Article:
Rachel Herrara challenging an oncoming vehicle in Telluride

Shaun Horne of the Oh-Be-Joyful Gallery made arrangements for several plein air painters to have the use of a rental property in Telluride, Colorado, when they went painting together. Despite the deep snow and cold temperatures, the artists all had a great time and created some amazing paintings.

Dave A. Santillanes painting

“It’s been a fun winter for plein air painting,” reports Dave A. Santillanes. “Besides trying to get out once or twice a week locally, this recent trip to Telluride, Colorado, was my second extreme painting adventure of the season. The first was snowshoeing with my painting gear on a trip to the 10th Mountain Division hut system, located at 12,000 feet near Leadville, Colorado. The trip to Telluride developed from the foresight of Shaun Horne, the owner of Oh-Be-Joyful Gallery in Crested Butte and Telluride. After opening the new gallery in Telluride, he negotiated the use of a rental property in the center of town and invited his stable of artists and guest artists to paint in and around Telluride without having to worry about accommodations.”

One of Santillanes’s plein air paintings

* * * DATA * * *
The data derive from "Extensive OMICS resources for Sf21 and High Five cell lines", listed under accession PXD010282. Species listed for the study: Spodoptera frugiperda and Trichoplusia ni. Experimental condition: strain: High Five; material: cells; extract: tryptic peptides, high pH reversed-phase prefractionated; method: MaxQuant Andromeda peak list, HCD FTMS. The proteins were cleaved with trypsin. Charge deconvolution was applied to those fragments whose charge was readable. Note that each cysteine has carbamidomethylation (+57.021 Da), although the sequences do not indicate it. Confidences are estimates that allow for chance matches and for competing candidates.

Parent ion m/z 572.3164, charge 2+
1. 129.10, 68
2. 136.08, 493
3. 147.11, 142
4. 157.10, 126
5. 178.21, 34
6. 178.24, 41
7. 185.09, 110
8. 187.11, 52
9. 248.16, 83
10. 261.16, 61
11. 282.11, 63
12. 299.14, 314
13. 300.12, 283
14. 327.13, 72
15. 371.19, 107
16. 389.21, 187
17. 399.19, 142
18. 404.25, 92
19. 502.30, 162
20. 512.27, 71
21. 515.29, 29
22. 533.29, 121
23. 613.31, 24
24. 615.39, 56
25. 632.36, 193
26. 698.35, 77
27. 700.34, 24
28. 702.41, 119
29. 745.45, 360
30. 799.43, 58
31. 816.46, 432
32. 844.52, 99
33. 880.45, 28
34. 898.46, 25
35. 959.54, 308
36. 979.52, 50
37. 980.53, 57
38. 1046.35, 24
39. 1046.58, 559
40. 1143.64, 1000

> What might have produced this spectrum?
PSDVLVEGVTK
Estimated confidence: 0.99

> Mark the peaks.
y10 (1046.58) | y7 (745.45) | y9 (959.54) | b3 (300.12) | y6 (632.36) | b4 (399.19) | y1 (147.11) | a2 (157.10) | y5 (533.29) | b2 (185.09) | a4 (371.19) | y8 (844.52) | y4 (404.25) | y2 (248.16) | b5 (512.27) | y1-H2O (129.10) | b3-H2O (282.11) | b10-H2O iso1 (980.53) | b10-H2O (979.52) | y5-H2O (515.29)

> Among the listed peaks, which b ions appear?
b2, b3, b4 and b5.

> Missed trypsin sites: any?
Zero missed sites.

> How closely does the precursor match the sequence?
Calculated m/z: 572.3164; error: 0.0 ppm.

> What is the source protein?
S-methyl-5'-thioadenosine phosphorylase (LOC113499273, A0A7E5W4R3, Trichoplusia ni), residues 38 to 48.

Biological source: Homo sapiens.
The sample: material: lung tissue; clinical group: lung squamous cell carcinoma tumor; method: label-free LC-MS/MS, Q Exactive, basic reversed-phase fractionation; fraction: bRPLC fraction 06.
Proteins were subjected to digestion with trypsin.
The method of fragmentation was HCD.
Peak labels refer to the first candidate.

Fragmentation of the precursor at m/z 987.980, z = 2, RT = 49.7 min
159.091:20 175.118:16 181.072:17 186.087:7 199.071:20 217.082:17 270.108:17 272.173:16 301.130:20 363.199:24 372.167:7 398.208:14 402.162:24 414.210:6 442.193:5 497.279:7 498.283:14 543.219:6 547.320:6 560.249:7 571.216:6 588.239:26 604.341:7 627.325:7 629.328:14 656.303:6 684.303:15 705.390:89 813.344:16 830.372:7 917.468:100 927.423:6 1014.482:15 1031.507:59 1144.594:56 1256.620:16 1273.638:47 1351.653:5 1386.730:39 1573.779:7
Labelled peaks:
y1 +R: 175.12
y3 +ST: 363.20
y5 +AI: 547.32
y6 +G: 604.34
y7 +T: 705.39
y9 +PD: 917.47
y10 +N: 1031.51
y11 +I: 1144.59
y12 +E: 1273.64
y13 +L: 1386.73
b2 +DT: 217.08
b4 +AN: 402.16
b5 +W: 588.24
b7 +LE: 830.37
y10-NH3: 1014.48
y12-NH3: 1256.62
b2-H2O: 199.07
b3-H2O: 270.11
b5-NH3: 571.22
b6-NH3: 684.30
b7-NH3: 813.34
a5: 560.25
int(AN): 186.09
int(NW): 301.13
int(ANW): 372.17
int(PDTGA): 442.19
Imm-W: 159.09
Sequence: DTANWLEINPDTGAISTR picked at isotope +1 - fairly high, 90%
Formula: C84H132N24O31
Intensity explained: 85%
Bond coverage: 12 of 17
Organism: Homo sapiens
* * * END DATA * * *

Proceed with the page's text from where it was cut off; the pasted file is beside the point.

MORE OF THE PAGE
Santillanes adds with a laugh, “The small rental property is located in what’s called Popcorn Alley, which has quite a history. It was once part of the red light district of town and got its name from the doors of the nearby brothels opening and shutting quite frequently. Now it’s an artist’s haven. The group included Kirsten Savage, Rachel Herrera and Nicholas Reti. We painted all day, every day, regardless of conditions, as long as the light allowed. We also snowshoed one day, carrying our painting gear up to the Bear Creek area for some spectacular creek scenes after the fresh snows. It was here that we coined a new plein air word: ‘Fallump!’ which came to mean whenever a tree or roof sheds its snow on your easel, as in “You just got fallumped on!” That happened quite frequently.

“The temperatures during the day were between 20 and 25 degrees. At night the lows were in the single digits and teens. Basically, whenever the sun wasn’t out, it was cold. And the sun was only out a couple of days while we were there. It snowed two feet during our week of painting, which made for some incredible scenes for painting.” For more information, visit www.dasanti.com.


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